From the Desk: IU Kokomo Chancellor Susan Sciame-Giesecke discusses college preparation

Is 5 years old too young to start thinking about college?

Not at Indiana University Kokomo.

In the past three years, we have hosted more than 10,000 students, kindergarten through 12th grade in an effort to raise the educational attainment in north central Indiana. 

Our visitors include about 3,000 kindergartners for the Walk into My Future event, in partnership with the United Way of Howard County, the Community Foundation of Howard County and the Kokomo Family YMCA. As part of the Howard County Promise program, it encourages families to start planning for college now, and offers the start of a college savings account. The foundation gives each child $25 in an account, and they can earn additional matching funds with other contributions.

Susan Sciame-GieseckeView print quality image
Indiana University Kokomo Chancellor Susan Sciame-Giesecke. Photo by Alisha Referda, IU Kokomo

These are exciting days on campus, with groups of children rotating among educational stations, staffed by our students, faculty, staff, and other volunteers. They learn Spanish vocabulary, take vitals on virtual patients, peer through a telescope, sing, tour the campus, and participate in many other fun activities. 

While they’re enjoying the day, the children also are learning that a college campus is a great place to be, and about the importance of saving for college. Research shows that a child with a college savings account in his or her name is seven times more likely to attend college, and a child who has designated school savings from $1 to $499 is more than four and a half times more likely to graduate from college than a child with no savings account.

In Wabash County, where the Promise program began, students continue to take part in activities that add to their 529 College Savings Account and encourages college-going behaviors past kindergarten through the eighth grade. When students have successfully completed that program, we present them with a certificate congratulating them and letting them know that should they decide to come to IU Kokomo, we will have a $1,000 scholarship for them.

While we begin the college conversation with our kindergartners, we continue through elementary, middle, and high school, with programming, college visits and opportunities to take college classes on our campus, online or in their schools.

One of our newest programs, Tomorrow's Teachers, allows future teachers to take IU Kokomo School of Education classes, taught by our faculty, at their schools. We will launch this program in fall 2018 at Logansport, Kokomo, Western and Caston High Schools. This partnership not only allows their students to earn college credit in high school, but it helps these local school districts to meet the growing need for teachers.

Since 2015, we've partnered with the Wabash City Schools to bring about 35 of their top seniors to take English and math classes on our campus twice a week. Not only are they earning credit they can use when they enroll in college, but they are learning how to manage time differently than in high school, ask questions and interact with faculty, while still having support at home and high school. Our campus has provided partial scholarships for these students.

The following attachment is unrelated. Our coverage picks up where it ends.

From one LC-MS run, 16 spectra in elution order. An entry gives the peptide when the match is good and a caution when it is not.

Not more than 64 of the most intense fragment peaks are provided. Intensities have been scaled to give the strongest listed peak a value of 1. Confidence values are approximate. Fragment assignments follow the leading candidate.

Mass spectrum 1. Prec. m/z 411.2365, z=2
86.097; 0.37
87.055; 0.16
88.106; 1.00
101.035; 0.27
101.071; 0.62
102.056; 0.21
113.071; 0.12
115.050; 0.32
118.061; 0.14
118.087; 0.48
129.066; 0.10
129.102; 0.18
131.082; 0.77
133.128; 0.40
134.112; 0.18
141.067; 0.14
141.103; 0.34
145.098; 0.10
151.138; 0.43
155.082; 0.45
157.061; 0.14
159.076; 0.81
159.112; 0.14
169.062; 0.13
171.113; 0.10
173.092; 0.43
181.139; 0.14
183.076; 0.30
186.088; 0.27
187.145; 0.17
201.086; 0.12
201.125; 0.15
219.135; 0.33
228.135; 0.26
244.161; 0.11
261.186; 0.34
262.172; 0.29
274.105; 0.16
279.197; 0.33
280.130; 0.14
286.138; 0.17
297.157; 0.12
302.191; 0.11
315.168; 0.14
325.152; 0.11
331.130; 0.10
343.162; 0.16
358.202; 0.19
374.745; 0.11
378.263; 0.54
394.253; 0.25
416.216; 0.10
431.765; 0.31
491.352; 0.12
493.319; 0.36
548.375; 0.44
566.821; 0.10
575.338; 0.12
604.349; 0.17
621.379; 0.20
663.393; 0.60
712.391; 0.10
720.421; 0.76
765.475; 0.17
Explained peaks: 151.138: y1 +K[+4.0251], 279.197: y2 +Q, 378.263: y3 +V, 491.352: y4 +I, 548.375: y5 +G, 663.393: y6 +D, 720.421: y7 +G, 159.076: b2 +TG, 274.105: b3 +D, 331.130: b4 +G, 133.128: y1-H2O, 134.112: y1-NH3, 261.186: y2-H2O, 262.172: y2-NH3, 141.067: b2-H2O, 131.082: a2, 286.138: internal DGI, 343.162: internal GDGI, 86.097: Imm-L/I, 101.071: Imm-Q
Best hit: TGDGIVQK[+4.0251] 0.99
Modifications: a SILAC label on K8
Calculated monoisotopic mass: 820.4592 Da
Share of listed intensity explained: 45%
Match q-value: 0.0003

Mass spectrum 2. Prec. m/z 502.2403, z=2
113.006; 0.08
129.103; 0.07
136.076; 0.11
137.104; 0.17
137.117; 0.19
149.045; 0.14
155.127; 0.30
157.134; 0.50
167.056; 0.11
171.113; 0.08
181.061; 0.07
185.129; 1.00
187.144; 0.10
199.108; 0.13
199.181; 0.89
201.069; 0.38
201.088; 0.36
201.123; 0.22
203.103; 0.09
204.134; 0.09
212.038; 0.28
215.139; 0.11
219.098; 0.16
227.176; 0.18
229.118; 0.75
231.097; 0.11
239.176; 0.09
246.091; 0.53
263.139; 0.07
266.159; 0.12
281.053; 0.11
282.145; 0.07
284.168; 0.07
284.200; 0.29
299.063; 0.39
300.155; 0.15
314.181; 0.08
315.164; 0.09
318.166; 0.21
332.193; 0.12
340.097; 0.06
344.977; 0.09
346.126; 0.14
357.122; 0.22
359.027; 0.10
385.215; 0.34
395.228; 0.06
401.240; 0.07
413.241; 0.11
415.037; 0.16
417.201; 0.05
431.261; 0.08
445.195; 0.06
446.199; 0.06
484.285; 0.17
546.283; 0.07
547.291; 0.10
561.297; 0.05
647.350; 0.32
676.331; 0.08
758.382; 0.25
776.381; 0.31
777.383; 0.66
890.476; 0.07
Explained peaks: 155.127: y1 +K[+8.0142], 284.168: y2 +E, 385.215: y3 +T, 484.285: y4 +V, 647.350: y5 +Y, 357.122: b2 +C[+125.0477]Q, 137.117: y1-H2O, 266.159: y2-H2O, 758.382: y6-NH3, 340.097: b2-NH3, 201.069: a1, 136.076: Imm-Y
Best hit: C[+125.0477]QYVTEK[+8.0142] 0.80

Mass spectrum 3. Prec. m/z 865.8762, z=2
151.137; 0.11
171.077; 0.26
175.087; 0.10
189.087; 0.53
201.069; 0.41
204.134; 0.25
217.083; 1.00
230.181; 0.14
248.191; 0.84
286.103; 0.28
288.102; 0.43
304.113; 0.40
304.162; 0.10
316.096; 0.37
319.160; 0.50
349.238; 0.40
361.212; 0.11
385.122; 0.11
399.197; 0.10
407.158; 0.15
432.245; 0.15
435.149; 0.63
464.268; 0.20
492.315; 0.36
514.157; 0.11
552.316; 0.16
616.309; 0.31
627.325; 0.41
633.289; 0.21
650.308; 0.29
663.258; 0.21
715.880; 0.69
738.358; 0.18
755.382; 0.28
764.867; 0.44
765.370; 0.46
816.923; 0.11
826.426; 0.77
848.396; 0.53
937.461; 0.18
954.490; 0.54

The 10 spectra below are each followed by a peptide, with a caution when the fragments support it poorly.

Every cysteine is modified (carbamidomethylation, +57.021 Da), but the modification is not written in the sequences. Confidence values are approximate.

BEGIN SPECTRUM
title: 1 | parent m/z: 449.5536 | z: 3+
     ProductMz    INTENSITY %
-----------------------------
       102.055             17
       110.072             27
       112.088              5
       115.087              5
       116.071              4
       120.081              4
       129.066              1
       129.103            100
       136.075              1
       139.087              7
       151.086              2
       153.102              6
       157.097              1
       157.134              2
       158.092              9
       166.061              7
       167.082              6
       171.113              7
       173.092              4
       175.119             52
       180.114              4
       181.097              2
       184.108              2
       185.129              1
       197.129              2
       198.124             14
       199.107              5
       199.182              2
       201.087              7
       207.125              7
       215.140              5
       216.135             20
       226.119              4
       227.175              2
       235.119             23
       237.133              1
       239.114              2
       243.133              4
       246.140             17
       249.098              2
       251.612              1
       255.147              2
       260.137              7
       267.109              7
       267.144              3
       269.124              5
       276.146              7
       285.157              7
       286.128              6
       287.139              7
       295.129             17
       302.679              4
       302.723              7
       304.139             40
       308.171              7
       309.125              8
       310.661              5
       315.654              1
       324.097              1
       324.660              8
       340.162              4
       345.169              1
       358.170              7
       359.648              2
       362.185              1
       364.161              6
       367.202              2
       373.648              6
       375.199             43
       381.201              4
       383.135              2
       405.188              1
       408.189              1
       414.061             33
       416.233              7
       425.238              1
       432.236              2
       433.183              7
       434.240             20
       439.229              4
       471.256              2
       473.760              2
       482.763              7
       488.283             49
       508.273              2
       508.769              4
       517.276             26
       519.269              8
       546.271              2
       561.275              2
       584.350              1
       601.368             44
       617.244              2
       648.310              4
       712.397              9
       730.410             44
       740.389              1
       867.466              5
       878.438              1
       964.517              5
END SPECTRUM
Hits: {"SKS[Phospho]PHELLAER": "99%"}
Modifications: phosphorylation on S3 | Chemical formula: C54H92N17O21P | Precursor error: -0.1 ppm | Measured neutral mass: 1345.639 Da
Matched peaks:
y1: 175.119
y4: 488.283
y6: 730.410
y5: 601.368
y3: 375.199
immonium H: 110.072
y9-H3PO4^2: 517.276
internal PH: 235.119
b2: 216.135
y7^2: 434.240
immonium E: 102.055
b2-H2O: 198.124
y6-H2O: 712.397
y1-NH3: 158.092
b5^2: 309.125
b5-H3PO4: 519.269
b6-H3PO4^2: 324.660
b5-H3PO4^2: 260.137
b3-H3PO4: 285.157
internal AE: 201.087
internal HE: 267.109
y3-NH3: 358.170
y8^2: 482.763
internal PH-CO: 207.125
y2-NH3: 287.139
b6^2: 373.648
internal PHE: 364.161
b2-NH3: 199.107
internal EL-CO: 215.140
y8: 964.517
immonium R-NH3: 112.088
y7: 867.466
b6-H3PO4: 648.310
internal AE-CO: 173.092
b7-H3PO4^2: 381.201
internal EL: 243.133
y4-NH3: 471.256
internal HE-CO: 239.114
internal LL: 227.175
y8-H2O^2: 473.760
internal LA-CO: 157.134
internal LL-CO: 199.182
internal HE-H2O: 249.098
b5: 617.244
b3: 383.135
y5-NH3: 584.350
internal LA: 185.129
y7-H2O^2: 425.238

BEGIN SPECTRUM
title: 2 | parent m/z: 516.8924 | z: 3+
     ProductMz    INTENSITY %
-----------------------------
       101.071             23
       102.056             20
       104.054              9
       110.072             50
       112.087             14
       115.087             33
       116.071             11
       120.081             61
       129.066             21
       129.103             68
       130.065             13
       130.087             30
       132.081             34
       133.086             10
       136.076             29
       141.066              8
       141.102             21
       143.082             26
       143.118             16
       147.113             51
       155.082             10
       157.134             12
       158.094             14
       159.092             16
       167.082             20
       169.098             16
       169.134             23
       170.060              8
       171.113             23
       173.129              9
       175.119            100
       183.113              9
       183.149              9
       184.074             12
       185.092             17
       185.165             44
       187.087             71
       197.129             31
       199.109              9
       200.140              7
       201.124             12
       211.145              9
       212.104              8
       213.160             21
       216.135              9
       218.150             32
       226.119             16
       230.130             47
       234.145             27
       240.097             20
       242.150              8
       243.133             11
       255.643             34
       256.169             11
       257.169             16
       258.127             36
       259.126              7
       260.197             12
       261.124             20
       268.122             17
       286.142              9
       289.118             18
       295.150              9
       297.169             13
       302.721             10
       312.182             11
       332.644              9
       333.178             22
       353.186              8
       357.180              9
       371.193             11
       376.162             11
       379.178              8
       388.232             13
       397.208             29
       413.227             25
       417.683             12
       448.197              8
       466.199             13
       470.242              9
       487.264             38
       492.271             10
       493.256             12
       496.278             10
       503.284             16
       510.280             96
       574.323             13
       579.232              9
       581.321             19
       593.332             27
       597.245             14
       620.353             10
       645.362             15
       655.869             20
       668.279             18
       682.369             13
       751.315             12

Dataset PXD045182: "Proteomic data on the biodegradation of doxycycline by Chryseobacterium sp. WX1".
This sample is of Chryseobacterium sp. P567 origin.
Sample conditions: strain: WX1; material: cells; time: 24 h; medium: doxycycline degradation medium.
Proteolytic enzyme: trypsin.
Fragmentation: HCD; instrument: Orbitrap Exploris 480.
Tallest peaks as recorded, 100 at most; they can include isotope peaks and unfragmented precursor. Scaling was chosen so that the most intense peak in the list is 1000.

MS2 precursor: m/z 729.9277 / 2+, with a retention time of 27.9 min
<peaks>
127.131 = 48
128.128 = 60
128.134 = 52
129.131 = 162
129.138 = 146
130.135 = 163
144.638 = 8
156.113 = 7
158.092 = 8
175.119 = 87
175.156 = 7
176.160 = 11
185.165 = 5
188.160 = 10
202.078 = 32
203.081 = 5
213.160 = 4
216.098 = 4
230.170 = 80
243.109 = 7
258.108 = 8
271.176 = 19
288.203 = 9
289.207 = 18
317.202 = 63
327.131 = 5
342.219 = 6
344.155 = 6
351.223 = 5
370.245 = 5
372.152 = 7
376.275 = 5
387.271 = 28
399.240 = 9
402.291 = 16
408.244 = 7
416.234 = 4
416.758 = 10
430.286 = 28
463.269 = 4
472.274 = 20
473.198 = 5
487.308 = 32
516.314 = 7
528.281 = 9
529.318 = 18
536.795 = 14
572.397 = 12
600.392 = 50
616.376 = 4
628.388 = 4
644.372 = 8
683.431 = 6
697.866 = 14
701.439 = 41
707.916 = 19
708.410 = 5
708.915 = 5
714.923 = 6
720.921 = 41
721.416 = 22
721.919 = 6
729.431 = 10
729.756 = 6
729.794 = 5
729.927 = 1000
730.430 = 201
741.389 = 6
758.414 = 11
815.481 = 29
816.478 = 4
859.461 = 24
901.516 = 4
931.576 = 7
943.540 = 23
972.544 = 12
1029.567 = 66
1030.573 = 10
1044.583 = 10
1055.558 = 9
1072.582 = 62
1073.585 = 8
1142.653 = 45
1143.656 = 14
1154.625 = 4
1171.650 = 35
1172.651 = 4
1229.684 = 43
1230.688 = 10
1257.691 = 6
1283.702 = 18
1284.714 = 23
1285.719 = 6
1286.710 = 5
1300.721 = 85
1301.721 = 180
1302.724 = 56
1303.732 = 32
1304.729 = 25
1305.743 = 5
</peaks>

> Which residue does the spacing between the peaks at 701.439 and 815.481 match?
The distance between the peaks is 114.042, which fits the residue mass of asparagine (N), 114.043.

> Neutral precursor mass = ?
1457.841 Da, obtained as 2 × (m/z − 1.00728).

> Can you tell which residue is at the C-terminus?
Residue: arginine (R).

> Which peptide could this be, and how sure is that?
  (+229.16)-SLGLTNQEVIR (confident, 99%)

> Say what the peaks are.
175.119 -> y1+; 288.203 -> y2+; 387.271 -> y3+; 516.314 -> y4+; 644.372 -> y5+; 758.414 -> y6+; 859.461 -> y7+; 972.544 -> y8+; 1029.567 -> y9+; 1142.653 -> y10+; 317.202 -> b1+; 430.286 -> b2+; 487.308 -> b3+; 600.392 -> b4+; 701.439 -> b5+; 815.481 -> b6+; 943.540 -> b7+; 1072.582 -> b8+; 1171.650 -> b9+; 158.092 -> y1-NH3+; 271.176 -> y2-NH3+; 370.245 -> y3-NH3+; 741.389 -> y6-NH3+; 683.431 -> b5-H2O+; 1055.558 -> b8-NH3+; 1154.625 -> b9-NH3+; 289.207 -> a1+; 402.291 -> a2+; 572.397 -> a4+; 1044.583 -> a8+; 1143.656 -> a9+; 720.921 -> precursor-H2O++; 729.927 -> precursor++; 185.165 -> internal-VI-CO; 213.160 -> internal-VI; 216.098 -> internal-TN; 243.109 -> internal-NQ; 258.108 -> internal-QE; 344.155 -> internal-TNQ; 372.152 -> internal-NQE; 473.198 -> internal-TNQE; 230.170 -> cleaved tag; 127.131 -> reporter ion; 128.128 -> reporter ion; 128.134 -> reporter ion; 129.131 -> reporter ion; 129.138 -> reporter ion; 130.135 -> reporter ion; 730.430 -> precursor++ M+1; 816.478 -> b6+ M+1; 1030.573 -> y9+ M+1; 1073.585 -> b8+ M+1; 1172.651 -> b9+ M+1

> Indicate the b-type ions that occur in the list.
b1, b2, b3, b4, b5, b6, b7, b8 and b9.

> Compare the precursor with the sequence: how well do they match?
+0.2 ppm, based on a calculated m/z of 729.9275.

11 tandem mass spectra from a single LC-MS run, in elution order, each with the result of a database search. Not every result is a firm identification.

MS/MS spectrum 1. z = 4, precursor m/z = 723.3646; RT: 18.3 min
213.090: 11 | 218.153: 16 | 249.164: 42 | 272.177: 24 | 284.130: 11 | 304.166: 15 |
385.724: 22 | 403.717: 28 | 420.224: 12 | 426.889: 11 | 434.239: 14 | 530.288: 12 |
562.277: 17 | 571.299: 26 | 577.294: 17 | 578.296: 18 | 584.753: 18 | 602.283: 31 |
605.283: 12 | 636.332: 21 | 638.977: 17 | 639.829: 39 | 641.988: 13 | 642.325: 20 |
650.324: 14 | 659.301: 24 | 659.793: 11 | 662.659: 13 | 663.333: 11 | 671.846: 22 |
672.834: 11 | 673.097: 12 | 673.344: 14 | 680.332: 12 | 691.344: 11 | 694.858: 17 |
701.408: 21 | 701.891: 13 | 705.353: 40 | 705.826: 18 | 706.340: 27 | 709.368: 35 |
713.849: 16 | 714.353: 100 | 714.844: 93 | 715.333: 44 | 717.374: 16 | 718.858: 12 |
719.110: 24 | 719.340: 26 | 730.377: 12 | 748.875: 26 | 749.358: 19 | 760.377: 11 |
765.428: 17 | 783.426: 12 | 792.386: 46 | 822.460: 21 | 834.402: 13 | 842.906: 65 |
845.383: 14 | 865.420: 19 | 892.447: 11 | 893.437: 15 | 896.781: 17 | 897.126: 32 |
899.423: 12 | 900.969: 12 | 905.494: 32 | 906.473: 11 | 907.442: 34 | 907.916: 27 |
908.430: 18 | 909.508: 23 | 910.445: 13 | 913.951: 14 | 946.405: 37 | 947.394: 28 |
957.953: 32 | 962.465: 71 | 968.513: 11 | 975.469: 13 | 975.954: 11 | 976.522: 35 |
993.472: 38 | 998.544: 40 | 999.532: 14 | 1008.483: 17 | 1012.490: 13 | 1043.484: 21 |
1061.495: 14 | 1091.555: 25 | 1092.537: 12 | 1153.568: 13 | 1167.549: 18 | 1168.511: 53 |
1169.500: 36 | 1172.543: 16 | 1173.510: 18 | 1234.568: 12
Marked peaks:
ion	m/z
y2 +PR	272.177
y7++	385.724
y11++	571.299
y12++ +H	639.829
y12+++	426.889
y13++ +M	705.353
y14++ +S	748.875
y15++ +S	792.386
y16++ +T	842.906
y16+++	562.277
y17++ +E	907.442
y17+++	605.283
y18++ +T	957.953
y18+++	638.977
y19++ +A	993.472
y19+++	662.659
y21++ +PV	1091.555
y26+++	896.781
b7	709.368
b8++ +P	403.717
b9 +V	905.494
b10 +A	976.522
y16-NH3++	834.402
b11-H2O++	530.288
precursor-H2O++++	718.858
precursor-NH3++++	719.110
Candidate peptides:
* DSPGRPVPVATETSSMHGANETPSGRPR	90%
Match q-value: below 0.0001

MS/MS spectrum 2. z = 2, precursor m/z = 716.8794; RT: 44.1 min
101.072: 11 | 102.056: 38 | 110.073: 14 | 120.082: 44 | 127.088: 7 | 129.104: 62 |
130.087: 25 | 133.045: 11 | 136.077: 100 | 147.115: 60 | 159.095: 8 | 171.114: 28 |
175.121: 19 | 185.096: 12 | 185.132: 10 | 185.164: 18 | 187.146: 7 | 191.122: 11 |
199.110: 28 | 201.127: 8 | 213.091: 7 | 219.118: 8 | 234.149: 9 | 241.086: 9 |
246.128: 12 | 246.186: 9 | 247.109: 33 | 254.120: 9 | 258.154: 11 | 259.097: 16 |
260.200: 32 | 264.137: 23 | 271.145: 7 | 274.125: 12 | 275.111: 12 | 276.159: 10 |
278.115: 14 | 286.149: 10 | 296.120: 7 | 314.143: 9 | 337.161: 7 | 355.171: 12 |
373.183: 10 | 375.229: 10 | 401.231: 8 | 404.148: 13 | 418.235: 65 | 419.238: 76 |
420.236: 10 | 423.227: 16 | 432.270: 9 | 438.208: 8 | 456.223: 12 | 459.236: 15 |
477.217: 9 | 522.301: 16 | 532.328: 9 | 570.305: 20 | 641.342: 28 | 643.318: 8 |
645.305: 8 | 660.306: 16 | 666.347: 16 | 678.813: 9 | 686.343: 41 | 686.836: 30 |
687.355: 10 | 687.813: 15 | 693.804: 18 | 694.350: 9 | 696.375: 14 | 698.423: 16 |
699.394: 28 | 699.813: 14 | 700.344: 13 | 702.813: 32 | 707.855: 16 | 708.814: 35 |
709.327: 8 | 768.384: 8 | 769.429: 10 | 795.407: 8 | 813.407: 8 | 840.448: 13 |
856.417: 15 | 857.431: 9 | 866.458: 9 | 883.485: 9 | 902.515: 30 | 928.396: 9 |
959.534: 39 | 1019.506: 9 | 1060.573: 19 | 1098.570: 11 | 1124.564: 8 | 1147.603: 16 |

It’s vital that we plant the idea of going to college early, and continue to lead efforts to encourage students to continue their education after they graduate high school. 

Susan Sciame-Giesecke

We also have dual-credit programs placed in area high schools, such as in the Madison-Grant High School. Students there work on their online course during a class period in the school day, with one of their faculty members in the classroom for assistance. Most of these classes are from the core transfer library, and should transfer to any college or university.

Logansport Community School Corp., which was the first in our area to bring all of its eighth graders here for a campus visit, also partners with us to transport their seniors who plan to enroll here. That allows them to register for classes, take required placement tests, obtain their Crimson Card student ID and get an IT user name to access Canvas and campus e-mail, all in one day.

As you may know, Indiana has recently announced the implementation of a Work Ethic Certificate for K-12 students.  Because the certificate encourages behaviors that also help students succeed in college, our campus will offer a $1,000 scholarship to students who successfully complete the program and matriculate at IU Kokomo.

Another new initiative is our College Readiness Program with Peru Community School Corp. Administrators from Peru and our faculty have drafted five "college-going behavior" modules that allow their students beginning in seventh grade to earn a "badge" (or some type of symbol) for each module completed. The curriculum includes material on growth mindset, important college going activities such as filling out the Free Application for Federal Student Aid, researching colleges, applying for college scholarships, etc. When the students successfully complete the curriculum and are admissible to IU Kokomo, they are eligible for a scholarship.  

It’s vital that we plant the idea of going to college early, and lead efforts to encourage students to continue their education after they graduate high school. Many students in our region will be the first in their families to attend college, so they may not have someone at home who can have this important conversation with them. Community partnerships with organizations such as the United Way of Howard County, the Kokomo Family YMCA, area community foundations, and our K-12 school districts have made these programs possible.

Susan Sciame-Giesecke is chancellor of Indiana University Kokomo. This column is part of a series featuring regional Indiana University leaders.